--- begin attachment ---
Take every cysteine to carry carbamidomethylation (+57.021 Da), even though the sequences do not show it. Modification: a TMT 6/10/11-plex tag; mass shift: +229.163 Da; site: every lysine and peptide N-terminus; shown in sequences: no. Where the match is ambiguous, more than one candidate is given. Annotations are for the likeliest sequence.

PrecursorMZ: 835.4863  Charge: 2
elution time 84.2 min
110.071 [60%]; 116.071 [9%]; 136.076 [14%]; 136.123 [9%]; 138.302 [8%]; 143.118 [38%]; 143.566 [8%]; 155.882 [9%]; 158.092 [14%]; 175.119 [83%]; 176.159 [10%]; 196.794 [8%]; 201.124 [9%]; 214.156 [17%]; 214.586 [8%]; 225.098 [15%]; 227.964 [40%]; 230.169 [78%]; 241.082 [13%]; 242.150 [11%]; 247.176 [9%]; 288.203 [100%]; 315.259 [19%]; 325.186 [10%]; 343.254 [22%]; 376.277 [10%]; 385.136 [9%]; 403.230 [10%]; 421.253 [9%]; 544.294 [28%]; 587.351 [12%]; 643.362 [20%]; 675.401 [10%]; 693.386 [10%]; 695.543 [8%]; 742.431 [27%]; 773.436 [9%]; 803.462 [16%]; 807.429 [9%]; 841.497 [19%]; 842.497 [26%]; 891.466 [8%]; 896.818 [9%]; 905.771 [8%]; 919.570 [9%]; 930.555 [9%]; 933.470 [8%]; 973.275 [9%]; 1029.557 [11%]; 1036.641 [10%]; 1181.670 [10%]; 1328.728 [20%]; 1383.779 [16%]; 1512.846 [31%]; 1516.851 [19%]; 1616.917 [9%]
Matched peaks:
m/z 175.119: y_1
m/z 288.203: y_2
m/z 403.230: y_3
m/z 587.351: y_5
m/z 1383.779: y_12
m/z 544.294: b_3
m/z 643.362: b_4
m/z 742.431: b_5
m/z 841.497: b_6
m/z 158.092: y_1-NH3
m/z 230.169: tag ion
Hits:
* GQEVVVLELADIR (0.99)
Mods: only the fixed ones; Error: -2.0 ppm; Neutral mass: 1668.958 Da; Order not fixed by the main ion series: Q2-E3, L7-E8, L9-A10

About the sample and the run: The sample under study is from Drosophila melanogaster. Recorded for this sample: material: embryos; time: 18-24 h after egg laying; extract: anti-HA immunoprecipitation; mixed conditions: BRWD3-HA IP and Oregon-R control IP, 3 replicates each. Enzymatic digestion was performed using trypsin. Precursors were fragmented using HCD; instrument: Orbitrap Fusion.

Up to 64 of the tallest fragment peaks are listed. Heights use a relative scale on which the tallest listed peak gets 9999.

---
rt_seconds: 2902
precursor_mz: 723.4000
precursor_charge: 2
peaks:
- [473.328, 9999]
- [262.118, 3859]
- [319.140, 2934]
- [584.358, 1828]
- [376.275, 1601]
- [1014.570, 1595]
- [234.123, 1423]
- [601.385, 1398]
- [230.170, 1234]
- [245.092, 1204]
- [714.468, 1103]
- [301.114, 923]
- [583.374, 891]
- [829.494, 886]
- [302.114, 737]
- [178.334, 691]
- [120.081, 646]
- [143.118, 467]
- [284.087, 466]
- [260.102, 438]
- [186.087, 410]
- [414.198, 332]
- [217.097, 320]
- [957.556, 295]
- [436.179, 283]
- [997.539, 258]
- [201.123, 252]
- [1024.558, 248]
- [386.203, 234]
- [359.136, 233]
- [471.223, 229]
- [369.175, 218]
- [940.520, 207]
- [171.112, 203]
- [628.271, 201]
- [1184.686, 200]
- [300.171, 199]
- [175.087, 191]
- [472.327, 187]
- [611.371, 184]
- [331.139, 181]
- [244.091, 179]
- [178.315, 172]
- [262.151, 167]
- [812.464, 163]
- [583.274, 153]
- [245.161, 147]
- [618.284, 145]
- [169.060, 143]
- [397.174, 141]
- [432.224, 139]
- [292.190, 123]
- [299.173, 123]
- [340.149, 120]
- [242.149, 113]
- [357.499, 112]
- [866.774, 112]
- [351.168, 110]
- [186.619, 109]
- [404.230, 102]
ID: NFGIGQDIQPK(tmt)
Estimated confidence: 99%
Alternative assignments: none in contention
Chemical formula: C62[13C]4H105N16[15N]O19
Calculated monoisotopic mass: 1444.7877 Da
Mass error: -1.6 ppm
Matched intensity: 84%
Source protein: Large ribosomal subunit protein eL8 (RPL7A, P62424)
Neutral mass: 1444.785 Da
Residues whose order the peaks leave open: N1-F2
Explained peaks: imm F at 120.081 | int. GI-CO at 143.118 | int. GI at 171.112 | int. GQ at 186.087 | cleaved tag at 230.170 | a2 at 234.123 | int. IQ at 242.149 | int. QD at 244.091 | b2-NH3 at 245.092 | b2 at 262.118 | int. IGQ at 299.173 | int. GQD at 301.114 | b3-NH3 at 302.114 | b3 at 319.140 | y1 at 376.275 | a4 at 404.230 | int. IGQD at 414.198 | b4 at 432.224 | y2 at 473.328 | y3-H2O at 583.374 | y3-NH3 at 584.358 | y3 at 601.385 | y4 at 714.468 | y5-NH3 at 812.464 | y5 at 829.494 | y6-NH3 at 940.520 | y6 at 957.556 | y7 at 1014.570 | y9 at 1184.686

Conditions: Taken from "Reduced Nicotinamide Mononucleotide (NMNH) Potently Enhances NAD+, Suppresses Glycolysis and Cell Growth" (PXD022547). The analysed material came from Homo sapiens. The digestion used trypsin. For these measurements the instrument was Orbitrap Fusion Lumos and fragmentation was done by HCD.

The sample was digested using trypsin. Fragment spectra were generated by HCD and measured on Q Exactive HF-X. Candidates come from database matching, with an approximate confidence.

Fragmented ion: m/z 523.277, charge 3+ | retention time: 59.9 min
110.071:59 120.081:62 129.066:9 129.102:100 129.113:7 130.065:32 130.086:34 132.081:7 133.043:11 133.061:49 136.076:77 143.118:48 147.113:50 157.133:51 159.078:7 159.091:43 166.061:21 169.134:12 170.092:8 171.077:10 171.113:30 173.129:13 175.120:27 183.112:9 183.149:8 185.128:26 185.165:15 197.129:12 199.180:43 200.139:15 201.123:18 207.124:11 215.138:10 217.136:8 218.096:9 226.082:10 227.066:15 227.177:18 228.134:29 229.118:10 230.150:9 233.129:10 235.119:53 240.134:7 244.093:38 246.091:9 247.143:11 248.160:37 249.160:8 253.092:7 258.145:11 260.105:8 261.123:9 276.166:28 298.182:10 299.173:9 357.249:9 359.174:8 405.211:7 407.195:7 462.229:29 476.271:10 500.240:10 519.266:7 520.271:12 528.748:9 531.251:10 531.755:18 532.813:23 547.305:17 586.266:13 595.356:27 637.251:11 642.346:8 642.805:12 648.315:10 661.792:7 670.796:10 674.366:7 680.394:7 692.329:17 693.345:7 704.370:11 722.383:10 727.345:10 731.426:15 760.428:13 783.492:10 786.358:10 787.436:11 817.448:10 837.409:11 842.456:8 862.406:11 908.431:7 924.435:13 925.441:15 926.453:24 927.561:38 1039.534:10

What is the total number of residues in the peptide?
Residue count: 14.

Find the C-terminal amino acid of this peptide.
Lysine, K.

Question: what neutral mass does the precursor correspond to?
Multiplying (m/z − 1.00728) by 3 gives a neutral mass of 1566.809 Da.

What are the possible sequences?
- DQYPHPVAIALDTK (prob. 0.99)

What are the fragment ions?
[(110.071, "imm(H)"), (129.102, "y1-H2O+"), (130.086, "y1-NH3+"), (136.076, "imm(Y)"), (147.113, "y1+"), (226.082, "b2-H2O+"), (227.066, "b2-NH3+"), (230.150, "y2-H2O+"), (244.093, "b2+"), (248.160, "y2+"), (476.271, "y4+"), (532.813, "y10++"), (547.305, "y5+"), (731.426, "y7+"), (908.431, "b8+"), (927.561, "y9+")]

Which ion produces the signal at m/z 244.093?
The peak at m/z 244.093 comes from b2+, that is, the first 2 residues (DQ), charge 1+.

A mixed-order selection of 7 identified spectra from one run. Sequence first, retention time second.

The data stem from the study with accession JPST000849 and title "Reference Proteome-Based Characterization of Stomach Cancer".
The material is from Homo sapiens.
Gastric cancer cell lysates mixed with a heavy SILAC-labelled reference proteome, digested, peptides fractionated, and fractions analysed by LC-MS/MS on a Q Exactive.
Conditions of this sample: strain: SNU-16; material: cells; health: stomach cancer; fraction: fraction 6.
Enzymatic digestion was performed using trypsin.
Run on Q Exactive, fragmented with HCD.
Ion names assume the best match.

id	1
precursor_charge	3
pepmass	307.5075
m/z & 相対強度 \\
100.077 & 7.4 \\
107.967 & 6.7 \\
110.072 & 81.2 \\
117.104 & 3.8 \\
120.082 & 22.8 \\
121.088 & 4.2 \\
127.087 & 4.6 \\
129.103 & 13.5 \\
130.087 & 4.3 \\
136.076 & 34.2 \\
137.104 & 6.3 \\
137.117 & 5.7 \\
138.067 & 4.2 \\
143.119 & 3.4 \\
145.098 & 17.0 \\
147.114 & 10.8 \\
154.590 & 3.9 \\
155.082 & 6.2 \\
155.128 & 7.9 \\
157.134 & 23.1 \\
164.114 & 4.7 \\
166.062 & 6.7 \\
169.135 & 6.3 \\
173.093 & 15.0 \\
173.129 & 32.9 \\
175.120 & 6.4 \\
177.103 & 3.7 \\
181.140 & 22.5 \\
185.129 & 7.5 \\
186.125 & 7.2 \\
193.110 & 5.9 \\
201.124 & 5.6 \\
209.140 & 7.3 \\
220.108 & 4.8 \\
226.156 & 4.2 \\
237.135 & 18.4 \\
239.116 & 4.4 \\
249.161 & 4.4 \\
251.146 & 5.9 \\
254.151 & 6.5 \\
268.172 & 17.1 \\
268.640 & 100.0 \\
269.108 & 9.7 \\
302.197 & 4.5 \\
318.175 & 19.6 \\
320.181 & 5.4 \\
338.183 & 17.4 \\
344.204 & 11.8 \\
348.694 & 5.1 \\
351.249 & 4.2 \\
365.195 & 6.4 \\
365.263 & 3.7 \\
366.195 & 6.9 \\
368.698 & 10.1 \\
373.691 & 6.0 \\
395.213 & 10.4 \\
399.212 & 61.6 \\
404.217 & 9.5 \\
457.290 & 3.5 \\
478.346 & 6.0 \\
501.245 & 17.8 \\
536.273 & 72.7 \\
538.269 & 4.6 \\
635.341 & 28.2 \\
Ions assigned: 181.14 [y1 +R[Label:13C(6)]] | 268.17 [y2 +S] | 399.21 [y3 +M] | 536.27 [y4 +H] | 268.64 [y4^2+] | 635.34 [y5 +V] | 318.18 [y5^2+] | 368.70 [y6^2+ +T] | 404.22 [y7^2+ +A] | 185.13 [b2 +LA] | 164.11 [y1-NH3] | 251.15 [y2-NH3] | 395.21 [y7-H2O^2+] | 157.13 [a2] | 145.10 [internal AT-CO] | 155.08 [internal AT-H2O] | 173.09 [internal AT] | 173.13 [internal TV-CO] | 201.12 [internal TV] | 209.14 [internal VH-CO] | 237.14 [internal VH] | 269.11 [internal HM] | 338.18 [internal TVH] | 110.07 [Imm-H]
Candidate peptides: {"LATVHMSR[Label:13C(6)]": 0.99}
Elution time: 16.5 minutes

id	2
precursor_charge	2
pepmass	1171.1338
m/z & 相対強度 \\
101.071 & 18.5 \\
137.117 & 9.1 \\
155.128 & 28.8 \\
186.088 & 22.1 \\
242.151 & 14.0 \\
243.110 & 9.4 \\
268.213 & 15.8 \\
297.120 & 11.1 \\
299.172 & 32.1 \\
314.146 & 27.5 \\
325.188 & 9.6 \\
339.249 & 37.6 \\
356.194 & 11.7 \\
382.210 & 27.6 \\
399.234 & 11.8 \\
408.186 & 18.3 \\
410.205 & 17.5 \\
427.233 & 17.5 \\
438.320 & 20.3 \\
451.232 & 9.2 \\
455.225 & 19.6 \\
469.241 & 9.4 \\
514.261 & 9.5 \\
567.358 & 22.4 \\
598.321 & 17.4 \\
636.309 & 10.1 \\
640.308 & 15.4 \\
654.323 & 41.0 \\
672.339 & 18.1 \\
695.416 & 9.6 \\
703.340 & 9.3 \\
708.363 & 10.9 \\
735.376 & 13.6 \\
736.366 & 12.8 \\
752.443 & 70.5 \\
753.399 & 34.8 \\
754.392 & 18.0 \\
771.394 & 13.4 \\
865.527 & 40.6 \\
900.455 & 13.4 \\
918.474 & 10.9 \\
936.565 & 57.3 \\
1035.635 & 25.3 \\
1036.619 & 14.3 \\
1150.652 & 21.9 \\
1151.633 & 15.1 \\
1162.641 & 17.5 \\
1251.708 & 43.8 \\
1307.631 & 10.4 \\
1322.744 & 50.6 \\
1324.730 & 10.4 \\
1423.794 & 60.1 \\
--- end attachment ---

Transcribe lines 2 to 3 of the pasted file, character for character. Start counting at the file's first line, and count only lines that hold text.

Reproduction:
PrecursorMZ: 835.4863  Charge: 2
elution time 84.2 min